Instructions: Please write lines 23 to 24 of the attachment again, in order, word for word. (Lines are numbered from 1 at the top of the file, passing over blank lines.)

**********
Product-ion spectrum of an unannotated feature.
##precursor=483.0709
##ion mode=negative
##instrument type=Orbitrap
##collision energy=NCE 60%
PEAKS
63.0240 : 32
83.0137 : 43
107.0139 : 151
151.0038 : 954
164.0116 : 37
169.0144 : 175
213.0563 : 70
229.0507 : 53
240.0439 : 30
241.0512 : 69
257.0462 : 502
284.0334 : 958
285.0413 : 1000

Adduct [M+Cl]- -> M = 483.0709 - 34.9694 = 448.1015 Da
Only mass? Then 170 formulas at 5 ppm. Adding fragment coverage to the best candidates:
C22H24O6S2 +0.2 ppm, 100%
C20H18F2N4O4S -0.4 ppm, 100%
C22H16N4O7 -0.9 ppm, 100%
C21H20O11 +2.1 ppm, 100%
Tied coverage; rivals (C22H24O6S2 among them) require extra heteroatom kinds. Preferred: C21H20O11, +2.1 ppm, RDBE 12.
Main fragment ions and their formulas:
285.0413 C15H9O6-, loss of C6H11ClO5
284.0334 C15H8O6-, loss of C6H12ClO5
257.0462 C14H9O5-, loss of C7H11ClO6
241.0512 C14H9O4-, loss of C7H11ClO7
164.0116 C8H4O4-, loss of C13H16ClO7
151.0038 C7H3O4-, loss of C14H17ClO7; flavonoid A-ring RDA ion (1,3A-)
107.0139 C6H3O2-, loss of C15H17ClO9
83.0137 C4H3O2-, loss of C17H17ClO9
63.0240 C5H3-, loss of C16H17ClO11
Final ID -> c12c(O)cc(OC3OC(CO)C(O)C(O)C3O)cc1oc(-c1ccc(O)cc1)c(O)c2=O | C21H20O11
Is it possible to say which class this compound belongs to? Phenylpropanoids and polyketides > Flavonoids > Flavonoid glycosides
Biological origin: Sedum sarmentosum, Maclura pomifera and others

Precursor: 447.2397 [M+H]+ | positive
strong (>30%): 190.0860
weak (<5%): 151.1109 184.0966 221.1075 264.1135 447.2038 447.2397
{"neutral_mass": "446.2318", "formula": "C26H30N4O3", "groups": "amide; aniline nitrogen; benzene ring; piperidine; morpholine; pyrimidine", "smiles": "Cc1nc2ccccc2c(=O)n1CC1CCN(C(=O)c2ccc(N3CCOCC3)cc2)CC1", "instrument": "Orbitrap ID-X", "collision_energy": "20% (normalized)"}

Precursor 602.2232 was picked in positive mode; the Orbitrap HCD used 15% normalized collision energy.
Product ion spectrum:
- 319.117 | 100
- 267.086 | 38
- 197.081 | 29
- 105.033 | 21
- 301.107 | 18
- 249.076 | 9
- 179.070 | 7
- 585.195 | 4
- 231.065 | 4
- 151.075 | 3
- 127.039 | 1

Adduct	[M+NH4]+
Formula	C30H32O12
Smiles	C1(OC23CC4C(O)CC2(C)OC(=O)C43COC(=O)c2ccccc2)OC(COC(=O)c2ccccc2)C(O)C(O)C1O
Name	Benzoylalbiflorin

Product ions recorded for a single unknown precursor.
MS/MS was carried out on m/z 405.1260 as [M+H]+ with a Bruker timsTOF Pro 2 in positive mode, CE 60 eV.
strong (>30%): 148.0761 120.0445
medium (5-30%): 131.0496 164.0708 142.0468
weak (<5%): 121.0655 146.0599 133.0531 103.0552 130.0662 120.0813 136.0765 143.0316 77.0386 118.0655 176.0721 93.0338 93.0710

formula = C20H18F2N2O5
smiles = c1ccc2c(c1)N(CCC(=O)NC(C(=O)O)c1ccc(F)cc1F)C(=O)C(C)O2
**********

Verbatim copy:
C20H18F2N4O4S -0.4 ppm, 100%
C22H16N4O7 -0.9 ppm, 100%